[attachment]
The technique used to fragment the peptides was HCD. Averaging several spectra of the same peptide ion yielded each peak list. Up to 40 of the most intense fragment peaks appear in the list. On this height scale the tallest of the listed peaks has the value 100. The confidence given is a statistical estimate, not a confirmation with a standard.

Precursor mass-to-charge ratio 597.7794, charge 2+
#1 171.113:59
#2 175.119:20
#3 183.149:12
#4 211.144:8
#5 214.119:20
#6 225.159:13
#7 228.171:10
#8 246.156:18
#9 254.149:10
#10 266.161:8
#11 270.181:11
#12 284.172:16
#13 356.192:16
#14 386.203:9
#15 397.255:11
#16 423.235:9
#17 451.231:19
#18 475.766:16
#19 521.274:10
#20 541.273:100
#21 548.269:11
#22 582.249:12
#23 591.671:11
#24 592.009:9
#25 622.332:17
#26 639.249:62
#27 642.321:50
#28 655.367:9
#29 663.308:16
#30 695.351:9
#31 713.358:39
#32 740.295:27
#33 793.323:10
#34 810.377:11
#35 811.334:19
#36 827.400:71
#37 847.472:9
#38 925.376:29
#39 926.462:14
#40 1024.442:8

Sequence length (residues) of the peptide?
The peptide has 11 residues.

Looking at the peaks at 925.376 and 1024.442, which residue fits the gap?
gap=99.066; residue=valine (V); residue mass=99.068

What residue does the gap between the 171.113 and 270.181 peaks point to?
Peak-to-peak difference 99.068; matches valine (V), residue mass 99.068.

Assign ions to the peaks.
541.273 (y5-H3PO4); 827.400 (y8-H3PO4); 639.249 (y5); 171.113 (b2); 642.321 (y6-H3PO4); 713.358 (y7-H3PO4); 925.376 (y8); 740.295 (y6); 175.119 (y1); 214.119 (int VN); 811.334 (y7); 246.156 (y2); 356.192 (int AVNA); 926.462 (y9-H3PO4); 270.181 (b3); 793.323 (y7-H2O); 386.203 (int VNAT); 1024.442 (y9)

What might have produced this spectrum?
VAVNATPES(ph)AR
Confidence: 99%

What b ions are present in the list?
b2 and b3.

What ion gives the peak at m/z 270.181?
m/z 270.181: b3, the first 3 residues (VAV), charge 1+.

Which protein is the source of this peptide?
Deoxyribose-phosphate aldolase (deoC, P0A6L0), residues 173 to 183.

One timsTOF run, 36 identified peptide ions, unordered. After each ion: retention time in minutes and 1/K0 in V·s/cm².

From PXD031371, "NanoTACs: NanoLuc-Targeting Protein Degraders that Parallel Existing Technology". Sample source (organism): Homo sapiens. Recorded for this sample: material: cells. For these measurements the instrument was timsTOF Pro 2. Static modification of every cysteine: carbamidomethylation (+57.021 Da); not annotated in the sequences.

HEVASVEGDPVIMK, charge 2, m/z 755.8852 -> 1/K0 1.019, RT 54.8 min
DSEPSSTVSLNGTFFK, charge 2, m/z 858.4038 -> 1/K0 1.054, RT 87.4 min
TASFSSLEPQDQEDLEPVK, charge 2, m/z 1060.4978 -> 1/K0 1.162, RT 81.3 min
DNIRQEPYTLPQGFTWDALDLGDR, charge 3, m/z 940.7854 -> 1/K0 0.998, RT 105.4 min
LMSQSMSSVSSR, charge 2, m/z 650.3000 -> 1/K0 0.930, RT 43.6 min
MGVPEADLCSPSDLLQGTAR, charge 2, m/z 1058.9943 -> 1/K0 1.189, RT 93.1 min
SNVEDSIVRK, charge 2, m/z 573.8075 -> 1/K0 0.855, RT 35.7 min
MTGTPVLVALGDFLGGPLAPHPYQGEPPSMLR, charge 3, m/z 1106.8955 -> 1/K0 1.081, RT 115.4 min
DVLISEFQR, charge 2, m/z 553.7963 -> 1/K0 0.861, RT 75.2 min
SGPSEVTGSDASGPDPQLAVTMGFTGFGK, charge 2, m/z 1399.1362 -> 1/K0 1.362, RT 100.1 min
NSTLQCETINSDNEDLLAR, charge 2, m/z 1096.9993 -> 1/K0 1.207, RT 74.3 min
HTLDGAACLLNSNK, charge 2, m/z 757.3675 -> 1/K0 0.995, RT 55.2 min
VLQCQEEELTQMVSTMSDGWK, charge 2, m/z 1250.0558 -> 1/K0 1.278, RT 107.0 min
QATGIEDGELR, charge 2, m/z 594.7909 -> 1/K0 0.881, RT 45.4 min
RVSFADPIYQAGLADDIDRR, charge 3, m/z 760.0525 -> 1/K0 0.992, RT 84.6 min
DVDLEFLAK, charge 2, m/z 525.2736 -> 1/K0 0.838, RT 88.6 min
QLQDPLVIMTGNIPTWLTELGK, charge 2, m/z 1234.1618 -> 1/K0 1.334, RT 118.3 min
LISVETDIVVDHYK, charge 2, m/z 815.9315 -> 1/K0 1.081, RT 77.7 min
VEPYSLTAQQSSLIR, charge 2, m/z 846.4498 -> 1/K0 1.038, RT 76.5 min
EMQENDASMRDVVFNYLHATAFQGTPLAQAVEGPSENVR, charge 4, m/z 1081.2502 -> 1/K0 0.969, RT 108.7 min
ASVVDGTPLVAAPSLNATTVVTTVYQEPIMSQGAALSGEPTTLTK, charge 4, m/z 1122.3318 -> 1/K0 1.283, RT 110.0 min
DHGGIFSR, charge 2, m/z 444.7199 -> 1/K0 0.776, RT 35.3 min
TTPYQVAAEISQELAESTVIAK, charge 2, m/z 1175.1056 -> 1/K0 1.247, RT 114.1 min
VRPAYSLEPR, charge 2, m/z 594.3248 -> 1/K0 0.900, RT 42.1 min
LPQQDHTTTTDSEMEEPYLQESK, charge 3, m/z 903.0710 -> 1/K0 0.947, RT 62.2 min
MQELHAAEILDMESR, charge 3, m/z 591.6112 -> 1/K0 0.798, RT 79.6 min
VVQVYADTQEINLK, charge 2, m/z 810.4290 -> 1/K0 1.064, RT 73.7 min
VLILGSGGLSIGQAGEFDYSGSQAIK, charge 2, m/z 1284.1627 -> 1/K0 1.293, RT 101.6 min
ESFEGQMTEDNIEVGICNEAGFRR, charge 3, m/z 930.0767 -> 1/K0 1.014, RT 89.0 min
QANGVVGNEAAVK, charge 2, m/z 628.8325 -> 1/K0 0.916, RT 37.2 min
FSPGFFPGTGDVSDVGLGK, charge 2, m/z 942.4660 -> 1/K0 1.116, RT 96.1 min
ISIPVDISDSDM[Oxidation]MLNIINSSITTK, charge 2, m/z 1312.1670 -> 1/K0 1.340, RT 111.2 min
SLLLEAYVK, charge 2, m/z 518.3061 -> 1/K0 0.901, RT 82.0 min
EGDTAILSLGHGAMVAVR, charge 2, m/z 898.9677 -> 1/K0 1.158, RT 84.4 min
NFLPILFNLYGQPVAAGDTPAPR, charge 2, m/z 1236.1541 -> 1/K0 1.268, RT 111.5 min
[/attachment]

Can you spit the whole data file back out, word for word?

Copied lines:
The technique used to fragment the peptides was HCD. Averaging several spectra of the same peptide ion yielded each peak list. Up to 40 of the most intense fragment peaks appear in the list. On this height scale the tallest of the listed peaks has the value 100. The confidence given is a statistical estimate, not a confirmation with a standard.

Precursor mass-to-charge ratio 597.7794, charge 2+
#1 171.113:59
#2 175.119:20
#3 183.149:12
#4 211.144:8
#5 214.119:20
#6 225.159:13
#7 228.171:10
#8 246.156:18
#9 254.149:10
#10 266.161:8
#11 270.181:11
#12 284.172:16
#13 356.192:16
#14 386.203:9
#15 397.255:11
#16 423.235:9
#17 451.231:19
#18 475.766:16
#19 521.274:10
#20 541.273:100
#21 548.269:11
#22 582.249:12
#23 591.671:11
#24 592.009:9
#25 622.332:17
#26 639.249:62
#27 642.321:50
#28 655.367:9
#29 663.308:16
#30 695.351:9
#31 713.358:39
#32 740.295:27
#33 793.323:10
#34 810.377:11
#35 811.334:19
#36 827.400:71
#37 847.472:9
#38 925.376:29
#39 926.462:14
#40 1024.442:8

Sequence length (residues) of the peptide?
The peptide has 11 residues.

Looking at the peaks at 925.376 and 1024.442, which residue fits the gap?
gap=99.066; residue=valine (V); residue mass=99.068

What residue does the gap between the 171.113 and 270.181 peaks point to?
Peak-to-peak difference 99.068; matches valine (V), residue mass 99.068.

Assign ions to the peaks.
541.273 (y5-H3PO4); 827.400 (y8-H3PO4); 639.249 (y5); 171.113 (b2); 642.321 (y6-H3PO4); 713.358 (y7-H3PO4); 925.376 (y8); 740.295 (y6); 175.119 (y1); 214.119 (int VN); 811.334 (y7); 246.156 (y2); 356.192 (int AVNA); 926.462 (y9-H3PO4); 270.181 (b3); 793.323 (y7-H2O); 386.203 (int VNAT); 1024.442 (y9)

What might have produced this spectrum?
VAVNATPES(ph)AR
Confidence: 99%

What b ions are present in the list?
b2 and b3.

What ion gives the peak at m/z 270.181?
m/z 270.181: b3, the first 3 residues (VAV), charge 1+.

Which protein is the source of this peptide?
Deoxyribose-phosphate aldolase (deoC, P0A6L0), residues 173 to 183.

One timsTOF run, 36 identified peptide ions, unordered. After each ion: retention time in minutes and 1/K0 in V·s/cm².

From PXD031371, "NanoTACs: NanoLuc-Targeting Protein Degraders that Parallel Existing Technology". Sample source (organism): Homo sapiens. Recorded for this sample: material: cells. For these measurements the instrument was timsTOF Pro 2. Static modification of every cysteine: carbamidomethylation (+57.021 Da); not annotated in the sequences.

HEVASVEGDPVIMK, charge 2, m/z 755.8852 -> 1/K0 1.019, RT 54.8 min
DSEPSSTVSLNGTFFK, charge 2, m/z 858.4038 -> 1/K0 1.054, RT 87.4 min
TASFSSLEPQDQEDLEPVK, charge 2, m/z 1060.4978 -> 1/K0 1.162, RT 81.3 min
DNIRQEPYTLPQGFTWDALDLGDR, charge 3, m/z 940.7854 -> 1/K0 0.998, RT 105.4 min
LMSQSMSSVSSR, charge 2, m/z 650.3000 -> 1/K0 0.930, RT 43.6 min
MGVPEADLCSPSDLLQGTAR, charge 2, m/z 1058.9943 -> 1/K0 1.189, RT 93.1 min
SNVEDSIVRK, charge 2, m/z 573.8075 -> 1/K0 0.855, RT 35.7 min
MTGTPVLVALGDFLGGPLAPHPYQGEPPSMLR, charge 3, m/z 1106.8955 -> 1/K0 1.081, RT 115.4 min
DVLISEFQR, charge 2, m/z 553.7963 -> 1/K0 0.861, RT 75.2 min
SGPSEVTGSDASGPDPQLAVTMGFTGFGK, charge 2, m/z 1399.1362 -> 1/K0 1.362, RT 100.1 min
NSTLQCETINSDNEDLLAR, charge 2, m/z 1096.9993 -> 1/K0 1.207, RT 74.3 min
HTLDGAACLLNSNK, charge 2, m/z 757.3675 -> 1/K0 0.995, RT 55.2 min
VLQCQEEELTQMVSTMSDGWK, charge 2, m/z 1250.0558 -> 1/K0 1.278, RT 107.0 min
QATGIEDGELR, charge 2, m/z 594.7909 -> 1/K0 0.881, RT 45.4 min
RVSFADPIYQAGLADDIDRR, charge 3, m/z 760.0525 -> 1/K0 0.992, RT 84.6 min
DVDLEFLAK, charge 2, m/z 525.2736 -> 1/K0 0.838, RT 88.6 min
QLQDPLVIMTGNIPTWLTELGK, charge 2, m/z 1234.1618 -> 1/K0 1.334, RT 118.3 min
LISVETDIVVDHYK, charge 2, m/z 815.9315 -> 1/K0 1.081, RT 77.7 min
VEPYSLTAQQSSLIR, charge 2, m/z 846.4498 -> 1/K0 1.038, RT 76.5 min
EMQENDASMRDVVFNYLHATAFQGTPLAQAVEGPSENVR, charge 4, m/z 1081.2502 -> 1/K0 0.969, RT 108.7 min
ASVVDGTPLVAAPSLNATTVVTTVYQEPIMSQGAALSGEPTTLTK, charge 4, m/z 1122.3318 -> 1/K0 1.283, RT 110.0 min
DHGGIFSR, charge 2, m/z 444.7199 -> 1/K0 0.776, RT 35.3 min
TTPYQVAAEISQELAESTVIAK, charge 2, m/z 1175.1056 -> 1/K0 1.247, RT 114.1 min
VRPAYSLEPR, charge 2, m/z 594.3248 -> 1/K0 0.900, RT 42.1 min
LPQQDHTTTTDSEMEEPYLQESK, charge 3, m/z 903.0710 -> 1/K0 0.947, RT 62.2 min
MQELHAAEILDMESR, charge 3, m/z 591.6112 -> 1/K0 0.798, RT 79.6 min
VVQVYADTQEINLK, charge 2, m/z 810.4290 -> 1/K0 1.064, RT 73.7 min
VLILGSGGLSIGQAGEFDYSGSQAIK, charge 2, m/z 1284.1627 -> 1/K0 1.293, RT 101.6 min
ESFEGQMTEDNIEVGICNEAGFRR, charge 3, m/z 930.0767 -> 1/K0 1.014, RT 89.0 min
QANGVVGNEAAVK, charge 2, m/z 628.8325 -> 1/K0 0.916, RT 37.2 min
FSPGFFPGTGDVSDVGLGK, charge 2, m/z 942.4660 -> 1/K0 1.116, RT 96.1 min
ISIPVDISDSDM[Oxidation]MLNIINSSITTK, charge 2, m/z 1312.1670 -> 1/K0 1.340, RT 111.2 min
SLLLEAYVK, charge 2, m/z 518.3061 -> 1/K0 0.901, RT 82.0 min
EGDTAILSLGHGAMVAVR, charge 2, m/z 898.9677 -> 1/K0 1.158, RT 84.4 min
NFLPILFNLYGQPVAAGDTPAPR, charge 2, m/z 1236.1541 -> 1/K0 1.268, RT 111.5 min